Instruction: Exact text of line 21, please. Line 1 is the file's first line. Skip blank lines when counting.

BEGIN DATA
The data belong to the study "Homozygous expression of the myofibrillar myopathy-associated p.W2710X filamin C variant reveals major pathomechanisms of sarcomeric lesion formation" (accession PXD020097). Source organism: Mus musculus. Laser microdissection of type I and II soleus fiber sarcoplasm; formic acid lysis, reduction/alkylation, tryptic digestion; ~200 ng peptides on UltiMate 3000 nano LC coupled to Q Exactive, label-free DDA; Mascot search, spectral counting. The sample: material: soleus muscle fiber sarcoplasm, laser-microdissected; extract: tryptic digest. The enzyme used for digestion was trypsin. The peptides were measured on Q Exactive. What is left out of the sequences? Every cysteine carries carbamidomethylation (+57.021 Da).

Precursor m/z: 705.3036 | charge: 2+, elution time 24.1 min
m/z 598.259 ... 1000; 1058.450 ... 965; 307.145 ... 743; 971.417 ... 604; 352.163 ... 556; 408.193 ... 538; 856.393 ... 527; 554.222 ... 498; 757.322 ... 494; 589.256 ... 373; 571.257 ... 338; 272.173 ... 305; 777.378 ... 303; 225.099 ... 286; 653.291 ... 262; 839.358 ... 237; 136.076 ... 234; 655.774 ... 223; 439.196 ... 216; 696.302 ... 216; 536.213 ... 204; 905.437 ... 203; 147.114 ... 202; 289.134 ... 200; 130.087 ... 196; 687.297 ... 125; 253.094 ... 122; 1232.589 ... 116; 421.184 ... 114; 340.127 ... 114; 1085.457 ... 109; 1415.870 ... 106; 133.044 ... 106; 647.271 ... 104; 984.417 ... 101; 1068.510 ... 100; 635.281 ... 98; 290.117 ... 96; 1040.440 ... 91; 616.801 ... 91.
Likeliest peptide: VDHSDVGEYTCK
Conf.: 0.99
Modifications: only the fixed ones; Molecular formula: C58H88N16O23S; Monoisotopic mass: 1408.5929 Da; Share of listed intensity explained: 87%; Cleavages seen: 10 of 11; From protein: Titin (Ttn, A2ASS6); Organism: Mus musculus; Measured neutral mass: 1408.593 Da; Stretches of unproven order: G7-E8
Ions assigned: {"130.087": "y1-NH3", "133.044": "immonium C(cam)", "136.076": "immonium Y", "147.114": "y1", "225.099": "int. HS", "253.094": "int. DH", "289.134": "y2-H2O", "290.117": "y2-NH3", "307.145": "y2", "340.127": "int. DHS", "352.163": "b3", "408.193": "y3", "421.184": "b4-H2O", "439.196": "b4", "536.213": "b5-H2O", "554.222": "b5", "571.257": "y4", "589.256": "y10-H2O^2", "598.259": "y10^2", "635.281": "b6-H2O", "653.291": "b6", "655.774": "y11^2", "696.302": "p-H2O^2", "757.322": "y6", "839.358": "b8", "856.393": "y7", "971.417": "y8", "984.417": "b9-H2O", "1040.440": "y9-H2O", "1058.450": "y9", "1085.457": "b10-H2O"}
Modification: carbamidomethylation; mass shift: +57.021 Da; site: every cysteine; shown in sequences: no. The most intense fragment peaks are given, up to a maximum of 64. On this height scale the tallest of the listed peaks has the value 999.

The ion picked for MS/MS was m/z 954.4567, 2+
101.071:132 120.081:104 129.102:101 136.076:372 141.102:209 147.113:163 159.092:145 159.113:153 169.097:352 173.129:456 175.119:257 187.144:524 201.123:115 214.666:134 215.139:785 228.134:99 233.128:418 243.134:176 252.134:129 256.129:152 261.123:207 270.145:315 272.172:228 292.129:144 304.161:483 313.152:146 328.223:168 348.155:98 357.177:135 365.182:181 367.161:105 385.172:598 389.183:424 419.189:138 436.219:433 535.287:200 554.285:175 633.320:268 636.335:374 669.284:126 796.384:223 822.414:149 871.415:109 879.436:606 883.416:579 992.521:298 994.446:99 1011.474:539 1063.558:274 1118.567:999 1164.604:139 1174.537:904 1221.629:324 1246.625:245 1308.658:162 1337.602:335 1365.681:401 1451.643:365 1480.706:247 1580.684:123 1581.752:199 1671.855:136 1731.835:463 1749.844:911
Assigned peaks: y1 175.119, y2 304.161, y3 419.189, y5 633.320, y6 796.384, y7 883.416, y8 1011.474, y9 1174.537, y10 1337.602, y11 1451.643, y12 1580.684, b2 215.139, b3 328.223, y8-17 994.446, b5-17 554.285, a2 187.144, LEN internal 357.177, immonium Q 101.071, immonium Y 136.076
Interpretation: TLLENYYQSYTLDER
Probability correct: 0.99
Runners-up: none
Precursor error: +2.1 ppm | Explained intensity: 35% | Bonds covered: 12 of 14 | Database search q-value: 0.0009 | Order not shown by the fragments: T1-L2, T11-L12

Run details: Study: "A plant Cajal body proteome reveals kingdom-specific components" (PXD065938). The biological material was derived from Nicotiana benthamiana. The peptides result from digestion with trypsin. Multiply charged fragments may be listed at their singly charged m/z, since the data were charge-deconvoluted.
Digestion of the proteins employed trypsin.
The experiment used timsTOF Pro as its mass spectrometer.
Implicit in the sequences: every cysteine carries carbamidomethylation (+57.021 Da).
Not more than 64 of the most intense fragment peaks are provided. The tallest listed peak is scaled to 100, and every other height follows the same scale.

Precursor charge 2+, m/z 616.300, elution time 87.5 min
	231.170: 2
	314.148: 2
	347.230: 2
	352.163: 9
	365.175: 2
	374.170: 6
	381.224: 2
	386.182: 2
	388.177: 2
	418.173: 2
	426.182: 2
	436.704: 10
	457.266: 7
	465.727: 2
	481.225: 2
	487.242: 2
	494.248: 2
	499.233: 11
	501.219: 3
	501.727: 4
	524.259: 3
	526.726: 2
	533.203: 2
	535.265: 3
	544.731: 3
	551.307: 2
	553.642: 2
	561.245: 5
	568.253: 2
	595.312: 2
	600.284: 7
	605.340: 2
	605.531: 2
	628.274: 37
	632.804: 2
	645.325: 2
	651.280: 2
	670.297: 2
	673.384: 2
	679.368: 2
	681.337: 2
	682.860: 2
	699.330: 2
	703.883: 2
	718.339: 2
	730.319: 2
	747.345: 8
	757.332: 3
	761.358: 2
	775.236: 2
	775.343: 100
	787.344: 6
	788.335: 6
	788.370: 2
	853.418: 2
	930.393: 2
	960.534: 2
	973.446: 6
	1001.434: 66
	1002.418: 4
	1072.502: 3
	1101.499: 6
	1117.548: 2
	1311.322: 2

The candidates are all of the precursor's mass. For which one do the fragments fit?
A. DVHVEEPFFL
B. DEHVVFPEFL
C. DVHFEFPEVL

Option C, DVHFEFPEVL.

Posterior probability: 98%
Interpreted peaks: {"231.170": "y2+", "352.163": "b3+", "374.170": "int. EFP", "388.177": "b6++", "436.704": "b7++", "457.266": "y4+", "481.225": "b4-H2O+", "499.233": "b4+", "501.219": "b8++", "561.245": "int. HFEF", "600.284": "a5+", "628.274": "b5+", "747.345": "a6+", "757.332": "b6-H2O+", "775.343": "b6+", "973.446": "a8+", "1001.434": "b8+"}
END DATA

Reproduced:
Precursor charge 2+, m/z 616.300, elution time 87.5 min